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PKG-REPOSITORY(5)	  FreeBSD File Formats Manual	     PKG-REPOSITORY(5)

NAME
     package repository	-- format and operation	of package repositories	used
     by	pkg(8).

DESCRIPTION
     Package repositories used by the pkg(8) program consist of	one or more
     collections of ``package tarballs'' together with package catalogues and
     optionally	various	other collected	package	metadata.

     Each collection consists of packages suitable for installation on a spe-
     cific system ABI: a combination of	operating system, CPU architecture, OS
     version, word size, and for certain processors endianness or similar
     attributes.

     The package collections are typically made	available to users for down-
     load via a	web or FTP server although various other means of access may
     be	employed.  Encoding the	ABI value into the repository URL allows pkg
     to	automatically select the correct package collection by expanding the
     special token ${ABI} in pkg.conf.

     Repositories may be mirrored over several sites: pkg has built-in support
     for discovering available mirrors dynamically given a common URL by sev-
     eral mechanisms.

FILESYSTEM ORGANIZATION
     Only very minimal constraints on repository layout	are prescribed by pkg.
     The following constraints are all that must be met:

     +o	 A repository may contain several package collections with parallel
	 REPOSITORY_ROOTs in order to support diverse system ABIs.

     +o	 All of	the content for	one ABI	should be accessible in	a filesystem
	 or URL	hierarchy beneath the REPOSITORY_ROOT.

     +o	 All packages available	beneath	one REPOSITORY_ROOT should be binary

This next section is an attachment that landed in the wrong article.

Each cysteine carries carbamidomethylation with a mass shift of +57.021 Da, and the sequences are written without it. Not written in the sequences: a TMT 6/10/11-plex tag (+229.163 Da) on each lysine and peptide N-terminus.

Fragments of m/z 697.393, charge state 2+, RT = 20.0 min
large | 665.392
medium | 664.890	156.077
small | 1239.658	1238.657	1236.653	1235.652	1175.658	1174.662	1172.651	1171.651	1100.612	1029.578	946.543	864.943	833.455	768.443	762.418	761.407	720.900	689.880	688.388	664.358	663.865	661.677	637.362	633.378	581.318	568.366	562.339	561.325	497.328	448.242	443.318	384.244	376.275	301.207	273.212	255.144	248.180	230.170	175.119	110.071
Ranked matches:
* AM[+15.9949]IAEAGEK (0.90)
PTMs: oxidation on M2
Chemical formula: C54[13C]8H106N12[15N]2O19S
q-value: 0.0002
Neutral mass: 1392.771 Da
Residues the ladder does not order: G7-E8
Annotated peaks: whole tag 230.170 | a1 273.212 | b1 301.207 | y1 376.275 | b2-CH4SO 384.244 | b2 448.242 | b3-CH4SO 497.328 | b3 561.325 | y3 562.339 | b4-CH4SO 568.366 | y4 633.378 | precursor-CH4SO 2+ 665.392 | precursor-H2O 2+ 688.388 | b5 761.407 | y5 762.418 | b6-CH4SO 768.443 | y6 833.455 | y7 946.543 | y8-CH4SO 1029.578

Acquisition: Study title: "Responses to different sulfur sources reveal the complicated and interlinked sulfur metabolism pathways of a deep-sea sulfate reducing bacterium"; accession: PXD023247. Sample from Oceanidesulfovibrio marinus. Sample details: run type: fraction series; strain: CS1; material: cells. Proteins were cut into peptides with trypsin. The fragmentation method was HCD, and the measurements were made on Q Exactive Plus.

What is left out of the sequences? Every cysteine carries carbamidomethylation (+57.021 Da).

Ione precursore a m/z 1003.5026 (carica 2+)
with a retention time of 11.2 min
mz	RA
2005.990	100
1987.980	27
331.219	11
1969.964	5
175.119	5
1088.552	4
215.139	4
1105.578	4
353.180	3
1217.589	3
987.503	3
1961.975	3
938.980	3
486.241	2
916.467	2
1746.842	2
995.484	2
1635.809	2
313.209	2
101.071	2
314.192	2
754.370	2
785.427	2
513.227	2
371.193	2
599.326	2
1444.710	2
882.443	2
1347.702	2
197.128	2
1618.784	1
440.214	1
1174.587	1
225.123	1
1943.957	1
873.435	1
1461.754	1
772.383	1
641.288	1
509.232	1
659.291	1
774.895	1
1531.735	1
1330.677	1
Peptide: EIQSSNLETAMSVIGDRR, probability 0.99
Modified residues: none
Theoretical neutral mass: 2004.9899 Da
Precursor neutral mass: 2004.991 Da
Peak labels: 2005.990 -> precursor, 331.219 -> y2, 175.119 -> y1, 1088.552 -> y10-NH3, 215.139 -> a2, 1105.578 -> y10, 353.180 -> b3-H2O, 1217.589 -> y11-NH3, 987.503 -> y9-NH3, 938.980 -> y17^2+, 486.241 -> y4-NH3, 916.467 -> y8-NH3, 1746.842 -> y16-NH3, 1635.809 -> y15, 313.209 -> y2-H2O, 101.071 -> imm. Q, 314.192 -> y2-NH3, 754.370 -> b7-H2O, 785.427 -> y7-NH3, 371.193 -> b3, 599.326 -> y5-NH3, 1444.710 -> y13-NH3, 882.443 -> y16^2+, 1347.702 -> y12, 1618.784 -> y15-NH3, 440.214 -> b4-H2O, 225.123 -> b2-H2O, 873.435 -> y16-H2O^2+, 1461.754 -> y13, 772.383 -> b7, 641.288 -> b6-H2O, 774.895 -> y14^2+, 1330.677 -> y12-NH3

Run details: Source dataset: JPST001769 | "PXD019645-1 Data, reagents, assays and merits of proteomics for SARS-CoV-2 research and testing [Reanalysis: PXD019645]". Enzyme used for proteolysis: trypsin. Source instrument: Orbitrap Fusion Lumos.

compatible with a specific system ABI.

     +o	 The repository	catalogue is located at	the apex of the	repository, at
	 a specific location relative to the REPOSITORY_ROOT.

     Package catalogues	contain	the paths relative to the REPOSITORY_ROOT for
     each package, allowing the	full URL for downloading the package to	be
     constructed.

     Where a package may be applicable to more than one	ABI (e.g., it contains
     only text files) symbolic or hard links, URL mappings or other techniques
     may be utilised to	avoid duplication of storage.

     Although no specific filesystem organization is required, the usual con-
     vention (inherited	from pkg-install(8)) is	to create a filesystem hierar-
     chy thus:

     $REPOSITORY_ROOT/All
		 One directory that contains every package available from the
		 repository for	that ABI.  Packages are	stored as package tar-
		 balls identified by name and version.	This directory may
		 contain several different versions of each package accumu-
		 lated over time, but the repository catalogue will only
		 record	the latest version for each distinct package origin.

     $REPOSITORY_ROOT/Latest/
		 May contains symbolic links to	the latest versions of pack-
		 ages in the All directory.  Symbolic links contain a `latest
		 link' style name only,	without	version.  As the whole `latest
		 link' concept is rendered obsolete by pkg, this will usually
		 contain only the pkg.txz link,	used for bootstrapping pkg
		 itself	on a new system.

     $REPOSITORY_ROOT/digests.txz
		 Package checksum data and optionally package signatures.

     $REPOSITORY_ROOT/packagesite.txz
		 Contains one YAML document, which is the concatenation	of the
		 +MANIFEST files from each of the packages in the repository.
		 This is used by pkg-1.1 or later.

     $REPOSITORY_ROOT/repo.txz
		 (Deprecated).	Contains the package manifest data as above,
		 but pre-loaded	into an	Sqlite database.  This is supplied for
		 backwards compatibility with pkg-1.0.

     $REPOSITORY_ROOT/filesite.txz